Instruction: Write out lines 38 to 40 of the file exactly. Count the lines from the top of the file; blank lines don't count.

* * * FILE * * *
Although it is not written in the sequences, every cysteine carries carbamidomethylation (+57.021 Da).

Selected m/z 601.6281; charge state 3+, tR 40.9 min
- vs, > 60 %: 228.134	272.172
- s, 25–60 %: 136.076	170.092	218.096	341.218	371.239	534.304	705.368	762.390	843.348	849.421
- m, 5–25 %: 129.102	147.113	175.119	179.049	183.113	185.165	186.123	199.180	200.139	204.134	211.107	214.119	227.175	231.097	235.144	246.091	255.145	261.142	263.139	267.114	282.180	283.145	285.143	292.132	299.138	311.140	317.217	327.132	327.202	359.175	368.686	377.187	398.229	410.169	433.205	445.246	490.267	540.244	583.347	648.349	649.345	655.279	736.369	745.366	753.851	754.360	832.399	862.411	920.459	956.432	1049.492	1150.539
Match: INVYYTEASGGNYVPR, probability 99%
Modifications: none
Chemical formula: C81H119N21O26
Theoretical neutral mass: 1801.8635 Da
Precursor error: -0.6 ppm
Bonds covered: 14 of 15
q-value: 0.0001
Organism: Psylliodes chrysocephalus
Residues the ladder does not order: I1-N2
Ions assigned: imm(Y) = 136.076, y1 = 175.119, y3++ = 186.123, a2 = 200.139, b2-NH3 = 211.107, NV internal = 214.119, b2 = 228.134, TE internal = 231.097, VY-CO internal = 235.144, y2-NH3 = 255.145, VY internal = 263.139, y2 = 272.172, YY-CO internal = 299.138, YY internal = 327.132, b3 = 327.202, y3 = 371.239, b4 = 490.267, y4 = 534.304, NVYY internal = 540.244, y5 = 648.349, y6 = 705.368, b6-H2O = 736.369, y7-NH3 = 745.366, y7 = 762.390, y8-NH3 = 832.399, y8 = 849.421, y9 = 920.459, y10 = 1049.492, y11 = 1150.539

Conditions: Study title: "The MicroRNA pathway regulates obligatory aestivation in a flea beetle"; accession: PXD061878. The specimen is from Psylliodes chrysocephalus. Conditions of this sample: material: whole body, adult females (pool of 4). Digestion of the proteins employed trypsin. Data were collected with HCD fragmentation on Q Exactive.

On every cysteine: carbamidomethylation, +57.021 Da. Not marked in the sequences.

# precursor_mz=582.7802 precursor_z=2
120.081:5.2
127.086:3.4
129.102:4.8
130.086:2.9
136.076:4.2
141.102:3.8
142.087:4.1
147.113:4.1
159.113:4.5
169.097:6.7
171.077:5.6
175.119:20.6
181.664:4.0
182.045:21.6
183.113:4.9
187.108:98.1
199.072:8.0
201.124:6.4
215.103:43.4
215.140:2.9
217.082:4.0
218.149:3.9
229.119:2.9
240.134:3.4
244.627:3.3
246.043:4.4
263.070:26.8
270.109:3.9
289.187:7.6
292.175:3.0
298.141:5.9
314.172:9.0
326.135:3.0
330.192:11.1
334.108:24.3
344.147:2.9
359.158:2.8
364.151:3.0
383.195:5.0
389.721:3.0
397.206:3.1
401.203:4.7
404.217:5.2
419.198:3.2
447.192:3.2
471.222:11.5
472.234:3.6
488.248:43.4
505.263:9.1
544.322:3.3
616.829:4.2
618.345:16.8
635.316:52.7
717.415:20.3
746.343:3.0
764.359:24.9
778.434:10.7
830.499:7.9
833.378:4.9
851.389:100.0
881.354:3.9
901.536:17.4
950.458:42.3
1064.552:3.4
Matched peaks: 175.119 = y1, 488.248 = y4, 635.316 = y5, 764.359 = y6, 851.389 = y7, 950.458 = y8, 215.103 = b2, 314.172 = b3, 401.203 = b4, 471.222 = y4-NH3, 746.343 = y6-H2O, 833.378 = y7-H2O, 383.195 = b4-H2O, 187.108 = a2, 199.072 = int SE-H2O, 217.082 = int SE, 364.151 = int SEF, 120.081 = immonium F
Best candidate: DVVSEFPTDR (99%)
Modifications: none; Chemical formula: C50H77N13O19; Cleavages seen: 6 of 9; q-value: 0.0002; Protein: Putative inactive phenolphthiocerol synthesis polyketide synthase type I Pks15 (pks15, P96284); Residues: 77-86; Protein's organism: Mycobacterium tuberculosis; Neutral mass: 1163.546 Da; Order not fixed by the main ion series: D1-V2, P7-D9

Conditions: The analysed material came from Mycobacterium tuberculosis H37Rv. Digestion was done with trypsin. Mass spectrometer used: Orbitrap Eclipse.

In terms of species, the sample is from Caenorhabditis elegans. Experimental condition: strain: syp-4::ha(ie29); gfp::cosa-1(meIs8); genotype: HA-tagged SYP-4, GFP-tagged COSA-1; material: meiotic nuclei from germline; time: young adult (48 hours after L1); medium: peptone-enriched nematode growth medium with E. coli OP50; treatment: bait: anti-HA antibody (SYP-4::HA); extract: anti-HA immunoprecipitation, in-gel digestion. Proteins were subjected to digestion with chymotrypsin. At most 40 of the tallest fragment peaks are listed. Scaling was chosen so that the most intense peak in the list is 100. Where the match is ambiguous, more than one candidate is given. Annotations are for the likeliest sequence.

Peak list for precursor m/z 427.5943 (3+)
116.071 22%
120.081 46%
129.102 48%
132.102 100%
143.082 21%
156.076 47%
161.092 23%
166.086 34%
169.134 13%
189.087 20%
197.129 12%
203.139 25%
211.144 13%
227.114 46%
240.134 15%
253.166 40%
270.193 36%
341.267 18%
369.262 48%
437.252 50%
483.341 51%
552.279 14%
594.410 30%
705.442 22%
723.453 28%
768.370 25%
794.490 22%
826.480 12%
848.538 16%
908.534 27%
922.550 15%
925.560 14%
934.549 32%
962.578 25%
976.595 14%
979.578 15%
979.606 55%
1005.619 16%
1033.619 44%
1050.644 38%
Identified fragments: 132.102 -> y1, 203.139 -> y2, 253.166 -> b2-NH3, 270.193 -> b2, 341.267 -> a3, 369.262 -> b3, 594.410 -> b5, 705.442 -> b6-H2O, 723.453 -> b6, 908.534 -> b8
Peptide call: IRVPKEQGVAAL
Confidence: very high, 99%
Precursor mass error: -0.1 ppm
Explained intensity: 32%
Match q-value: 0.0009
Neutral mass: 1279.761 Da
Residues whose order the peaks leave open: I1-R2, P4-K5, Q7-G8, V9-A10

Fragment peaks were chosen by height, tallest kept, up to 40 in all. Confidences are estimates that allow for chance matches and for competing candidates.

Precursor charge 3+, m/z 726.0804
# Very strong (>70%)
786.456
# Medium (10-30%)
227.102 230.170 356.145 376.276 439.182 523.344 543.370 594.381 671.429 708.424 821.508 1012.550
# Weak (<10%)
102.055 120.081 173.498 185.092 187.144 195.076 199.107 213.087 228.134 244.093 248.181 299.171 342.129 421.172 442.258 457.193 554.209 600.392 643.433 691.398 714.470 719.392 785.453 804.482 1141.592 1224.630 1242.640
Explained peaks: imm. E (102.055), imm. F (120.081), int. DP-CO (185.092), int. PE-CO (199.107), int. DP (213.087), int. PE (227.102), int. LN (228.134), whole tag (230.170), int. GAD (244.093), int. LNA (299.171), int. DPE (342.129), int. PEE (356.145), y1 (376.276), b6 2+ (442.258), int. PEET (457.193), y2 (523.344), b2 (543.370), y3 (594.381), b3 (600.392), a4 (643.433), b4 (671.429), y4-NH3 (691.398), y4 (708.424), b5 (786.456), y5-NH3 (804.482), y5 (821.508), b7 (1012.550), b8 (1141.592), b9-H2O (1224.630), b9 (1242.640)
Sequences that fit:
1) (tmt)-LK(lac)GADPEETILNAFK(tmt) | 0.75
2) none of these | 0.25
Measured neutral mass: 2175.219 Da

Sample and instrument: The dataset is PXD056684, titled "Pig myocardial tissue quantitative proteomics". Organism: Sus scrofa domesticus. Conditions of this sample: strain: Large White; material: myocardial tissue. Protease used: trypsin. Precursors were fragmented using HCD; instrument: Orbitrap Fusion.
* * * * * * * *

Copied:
215.140:2.9
217.082:4.0
218.149:3.9